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Using Elevators in a High-Rise Evacuation Plan

When your office building is conducting a practice fire drill, how often are you told to use the stairs and bypass the elevators? According to a recent evaluation by the International Organization for Standardization, however, using lifts may end up saving more people in high-rise buildings during fire and earthquake emergencies, as reported by an article from the Associated Press. The ISO is a 162-nation organization that sets standards for several items, including those for elevators. It recently released this report and is considering revising evacuation standards because of the taller buildings. In the not-far-off future, building designers will need to consider the use of elevators by evacuees when developing an efficient evacuation design.

This isn’t the first time elevators have been considered for evacuation purposes, however. A 2003 report by the National Research Council Canada gives a convincing argument for and a solution to using elevators for evacuation from high-rise structures. Similar to the argument used by the ISO, the NRCC report mentions that using lifts for evacuations is inevitable for high-rises, taking the stairs for buildings with over 70 stories isn’t practical (both time-wise and for physical capabilities for able-bodied workers), and, furthermore, instructions must be available inside buildings with such plans. Presently, office workers appear to possess a fear of using elevators for evacuation purposes for such reasons as burning cables and smoke hazard.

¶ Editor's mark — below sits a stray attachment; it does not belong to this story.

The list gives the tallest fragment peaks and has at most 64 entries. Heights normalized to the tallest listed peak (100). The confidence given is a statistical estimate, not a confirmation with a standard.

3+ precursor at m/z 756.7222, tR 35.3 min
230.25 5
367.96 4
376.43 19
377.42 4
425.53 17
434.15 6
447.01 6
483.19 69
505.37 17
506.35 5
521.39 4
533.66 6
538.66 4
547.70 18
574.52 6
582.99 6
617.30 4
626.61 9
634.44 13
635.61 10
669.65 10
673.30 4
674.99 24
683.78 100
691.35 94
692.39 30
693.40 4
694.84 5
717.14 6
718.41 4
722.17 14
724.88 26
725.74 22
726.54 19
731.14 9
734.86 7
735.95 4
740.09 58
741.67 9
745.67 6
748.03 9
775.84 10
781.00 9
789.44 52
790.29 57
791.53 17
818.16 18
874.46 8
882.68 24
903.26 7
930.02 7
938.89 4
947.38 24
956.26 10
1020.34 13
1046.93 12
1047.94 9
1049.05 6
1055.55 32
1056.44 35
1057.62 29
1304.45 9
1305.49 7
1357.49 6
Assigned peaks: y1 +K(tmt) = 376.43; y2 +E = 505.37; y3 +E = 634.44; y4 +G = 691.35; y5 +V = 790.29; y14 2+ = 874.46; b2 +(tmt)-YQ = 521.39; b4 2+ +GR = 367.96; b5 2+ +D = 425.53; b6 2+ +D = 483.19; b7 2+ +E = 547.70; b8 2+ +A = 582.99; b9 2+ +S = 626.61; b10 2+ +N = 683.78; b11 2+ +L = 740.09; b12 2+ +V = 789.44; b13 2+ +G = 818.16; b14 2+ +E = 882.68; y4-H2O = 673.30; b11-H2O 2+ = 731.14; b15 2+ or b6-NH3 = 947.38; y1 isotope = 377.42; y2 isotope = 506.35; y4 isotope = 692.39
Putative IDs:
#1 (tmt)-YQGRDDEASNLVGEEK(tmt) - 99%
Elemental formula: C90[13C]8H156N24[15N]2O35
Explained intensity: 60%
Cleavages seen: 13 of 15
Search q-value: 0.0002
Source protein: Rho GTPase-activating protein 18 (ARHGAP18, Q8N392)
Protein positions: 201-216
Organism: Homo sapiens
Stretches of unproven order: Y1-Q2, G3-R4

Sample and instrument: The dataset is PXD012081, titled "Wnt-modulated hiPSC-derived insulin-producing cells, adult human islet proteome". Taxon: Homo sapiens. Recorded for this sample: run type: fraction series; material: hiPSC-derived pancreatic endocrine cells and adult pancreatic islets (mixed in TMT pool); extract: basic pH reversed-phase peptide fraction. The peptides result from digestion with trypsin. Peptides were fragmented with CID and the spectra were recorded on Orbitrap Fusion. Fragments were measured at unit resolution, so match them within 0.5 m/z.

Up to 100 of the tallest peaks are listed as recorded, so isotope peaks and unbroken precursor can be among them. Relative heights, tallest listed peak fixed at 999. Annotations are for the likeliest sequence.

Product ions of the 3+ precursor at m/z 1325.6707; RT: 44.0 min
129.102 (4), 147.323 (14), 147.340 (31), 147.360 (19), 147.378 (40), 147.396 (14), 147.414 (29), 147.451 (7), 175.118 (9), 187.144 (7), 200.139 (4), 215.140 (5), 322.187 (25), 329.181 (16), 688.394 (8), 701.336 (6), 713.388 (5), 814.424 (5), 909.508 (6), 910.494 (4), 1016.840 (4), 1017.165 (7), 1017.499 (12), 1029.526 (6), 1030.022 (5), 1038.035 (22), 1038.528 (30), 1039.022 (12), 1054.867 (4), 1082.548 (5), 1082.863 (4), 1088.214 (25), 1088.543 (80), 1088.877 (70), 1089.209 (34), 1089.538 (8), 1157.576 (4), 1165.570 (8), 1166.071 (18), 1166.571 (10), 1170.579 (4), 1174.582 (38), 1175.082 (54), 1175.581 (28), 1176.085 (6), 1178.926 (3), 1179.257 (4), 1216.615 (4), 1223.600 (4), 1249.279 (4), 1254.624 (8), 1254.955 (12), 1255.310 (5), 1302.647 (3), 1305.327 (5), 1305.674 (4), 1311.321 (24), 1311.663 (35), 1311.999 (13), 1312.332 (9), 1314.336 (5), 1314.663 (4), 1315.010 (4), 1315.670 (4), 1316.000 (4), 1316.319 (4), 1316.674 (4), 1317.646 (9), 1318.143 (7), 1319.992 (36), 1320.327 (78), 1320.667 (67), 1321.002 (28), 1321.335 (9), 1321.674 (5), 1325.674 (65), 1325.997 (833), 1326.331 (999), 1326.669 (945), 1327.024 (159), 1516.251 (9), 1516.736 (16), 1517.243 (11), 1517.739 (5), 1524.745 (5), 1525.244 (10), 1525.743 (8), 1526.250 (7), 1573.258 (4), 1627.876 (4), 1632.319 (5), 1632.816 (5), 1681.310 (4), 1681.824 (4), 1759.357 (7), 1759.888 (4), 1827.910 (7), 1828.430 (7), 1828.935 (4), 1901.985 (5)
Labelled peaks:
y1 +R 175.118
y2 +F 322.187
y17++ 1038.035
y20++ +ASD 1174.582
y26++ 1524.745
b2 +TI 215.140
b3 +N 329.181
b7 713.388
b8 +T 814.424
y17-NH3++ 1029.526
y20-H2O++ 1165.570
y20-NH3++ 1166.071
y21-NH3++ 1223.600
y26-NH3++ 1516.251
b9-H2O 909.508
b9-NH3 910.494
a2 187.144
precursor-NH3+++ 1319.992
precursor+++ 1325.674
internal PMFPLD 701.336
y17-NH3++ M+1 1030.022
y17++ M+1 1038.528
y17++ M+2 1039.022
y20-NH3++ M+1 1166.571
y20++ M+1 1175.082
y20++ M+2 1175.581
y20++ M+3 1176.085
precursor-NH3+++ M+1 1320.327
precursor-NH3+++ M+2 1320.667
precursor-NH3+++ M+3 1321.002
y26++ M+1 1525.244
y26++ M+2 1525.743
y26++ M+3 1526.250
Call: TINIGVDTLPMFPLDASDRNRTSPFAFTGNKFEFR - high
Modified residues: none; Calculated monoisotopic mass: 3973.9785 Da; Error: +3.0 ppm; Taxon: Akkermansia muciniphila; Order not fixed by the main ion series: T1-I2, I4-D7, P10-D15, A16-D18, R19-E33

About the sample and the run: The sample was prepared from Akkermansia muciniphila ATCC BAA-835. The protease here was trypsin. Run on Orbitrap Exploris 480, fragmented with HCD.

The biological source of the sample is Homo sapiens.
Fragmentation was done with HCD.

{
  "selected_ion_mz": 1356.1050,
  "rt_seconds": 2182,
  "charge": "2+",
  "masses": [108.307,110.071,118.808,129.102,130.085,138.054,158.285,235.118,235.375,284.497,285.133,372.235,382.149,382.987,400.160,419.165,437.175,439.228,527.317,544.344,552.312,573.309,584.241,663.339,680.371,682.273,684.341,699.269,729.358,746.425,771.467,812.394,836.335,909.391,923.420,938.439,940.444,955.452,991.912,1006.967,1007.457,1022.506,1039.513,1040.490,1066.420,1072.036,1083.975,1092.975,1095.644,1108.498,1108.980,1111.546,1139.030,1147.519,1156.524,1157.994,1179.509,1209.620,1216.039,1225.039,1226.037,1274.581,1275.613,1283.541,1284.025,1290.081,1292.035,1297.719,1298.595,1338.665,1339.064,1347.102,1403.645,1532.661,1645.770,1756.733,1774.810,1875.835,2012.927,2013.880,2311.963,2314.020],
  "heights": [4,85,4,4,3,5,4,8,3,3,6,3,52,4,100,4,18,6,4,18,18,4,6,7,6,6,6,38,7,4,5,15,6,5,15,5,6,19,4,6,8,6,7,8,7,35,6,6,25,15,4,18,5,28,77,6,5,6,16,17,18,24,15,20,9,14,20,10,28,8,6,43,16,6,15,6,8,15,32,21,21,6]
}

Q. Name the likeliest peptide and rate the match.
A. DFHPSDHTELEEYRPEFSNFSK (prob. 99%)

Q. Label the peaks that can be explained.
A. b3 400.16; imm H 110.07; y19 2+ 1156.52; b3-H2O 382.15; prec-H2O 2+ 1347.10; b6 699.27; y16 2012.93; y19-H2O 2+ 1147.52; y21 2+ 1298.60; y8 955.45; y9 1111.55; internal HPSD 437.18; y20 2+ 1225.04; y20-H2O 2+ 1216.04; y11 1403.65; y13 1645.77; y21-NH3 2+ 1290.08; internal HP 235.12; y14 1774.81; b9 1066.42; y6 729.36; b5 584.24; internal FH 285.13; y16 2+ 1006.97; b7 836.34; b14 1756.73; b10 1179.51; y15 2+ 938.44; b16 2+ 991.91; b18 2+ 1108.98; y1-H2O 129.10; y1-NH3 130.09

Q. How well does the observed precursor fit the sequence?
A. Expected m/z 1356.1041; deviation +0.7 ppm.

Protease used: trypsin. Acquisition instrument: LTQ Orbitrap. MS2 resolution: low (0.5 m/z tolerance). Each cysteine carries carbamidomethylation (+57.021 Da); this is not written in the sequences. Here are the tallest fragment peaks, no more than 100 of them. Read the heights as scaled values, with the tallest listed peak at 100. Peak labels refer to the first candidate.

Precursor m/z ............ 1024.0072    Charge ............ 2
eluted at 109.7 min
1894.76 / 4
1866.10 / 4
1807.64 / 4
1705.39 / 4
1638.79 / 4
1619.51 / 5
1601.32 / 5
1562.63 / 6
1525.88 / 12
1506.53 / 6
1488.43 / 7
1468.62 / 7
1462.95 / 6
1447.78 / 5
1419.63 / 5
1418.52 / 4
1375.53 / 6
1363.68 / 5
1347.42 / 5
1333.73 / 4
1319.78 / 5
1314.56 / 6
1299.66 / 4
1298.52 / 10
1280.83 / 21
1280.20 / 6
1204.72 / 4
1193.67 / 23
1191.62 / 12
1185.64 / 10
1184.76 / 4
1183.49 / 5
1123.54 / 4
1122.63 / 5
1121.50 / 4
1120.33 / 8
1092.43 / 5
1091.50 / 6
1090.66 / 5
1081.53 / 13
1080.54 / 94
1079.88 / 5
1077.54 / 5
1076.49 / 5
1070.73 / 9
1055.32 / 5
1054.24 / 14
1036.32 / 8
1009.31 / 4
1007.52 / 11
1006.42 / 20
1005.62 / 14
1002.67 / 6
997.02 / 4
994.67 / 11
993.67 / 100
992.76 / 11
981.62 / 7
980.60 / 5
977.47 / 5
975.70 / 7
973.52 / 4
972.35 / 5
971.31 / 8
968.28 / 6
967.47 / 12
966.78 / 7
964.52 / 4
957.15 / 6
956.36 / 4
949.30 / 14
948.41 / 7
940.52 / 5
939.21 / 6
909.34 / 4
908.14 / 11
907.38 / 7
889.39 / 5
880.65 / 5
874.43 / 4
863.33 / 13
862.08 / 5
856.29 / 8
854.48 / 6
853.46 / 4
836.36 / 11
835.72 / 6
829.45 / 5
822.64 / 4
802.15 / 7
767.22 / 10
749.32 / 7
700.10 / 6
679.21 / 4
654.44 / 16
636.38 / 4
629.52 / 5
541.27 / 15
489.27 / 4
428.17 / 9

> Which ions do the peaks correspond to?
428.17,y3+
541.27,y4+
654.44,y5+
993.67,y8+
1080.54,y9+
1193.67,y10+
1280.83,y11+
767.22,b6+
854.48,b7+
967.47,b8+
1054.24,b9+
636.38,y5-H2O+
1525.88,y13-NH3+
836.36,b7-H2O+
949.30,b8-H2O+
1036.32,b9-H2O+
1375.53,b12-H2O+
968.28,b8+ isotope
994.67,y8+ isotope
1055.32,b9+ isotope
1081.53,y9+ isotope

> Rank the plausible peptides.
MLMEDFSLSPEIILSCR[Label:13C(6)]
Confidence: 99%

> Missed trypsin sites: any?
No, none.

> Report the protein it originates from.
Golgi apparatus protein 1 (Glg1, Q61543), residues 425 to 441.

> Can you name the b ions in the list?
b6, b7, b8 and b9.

One system the NRCC report comes up with is somewhat antithetical to systems used in earthquake zones. The NRCC’s suggestion focuses on automated elevators that respond during a fire by first taking all passengers inside to the ground floor. The next step would be to address the fire floor, and the elevators would be programmed to go directly there afterward. From there, the needs of passengers on neighboring floors would be addressed. The needs of those in floors above would be addressed next, and the last step would be to help passengers with limitations on the lower floors.. Able-bodied individuals on floors not near the fire would be expected to take the stairs. Additionally, a display panel to indicate the current position of the elevators would be located on the ground floor.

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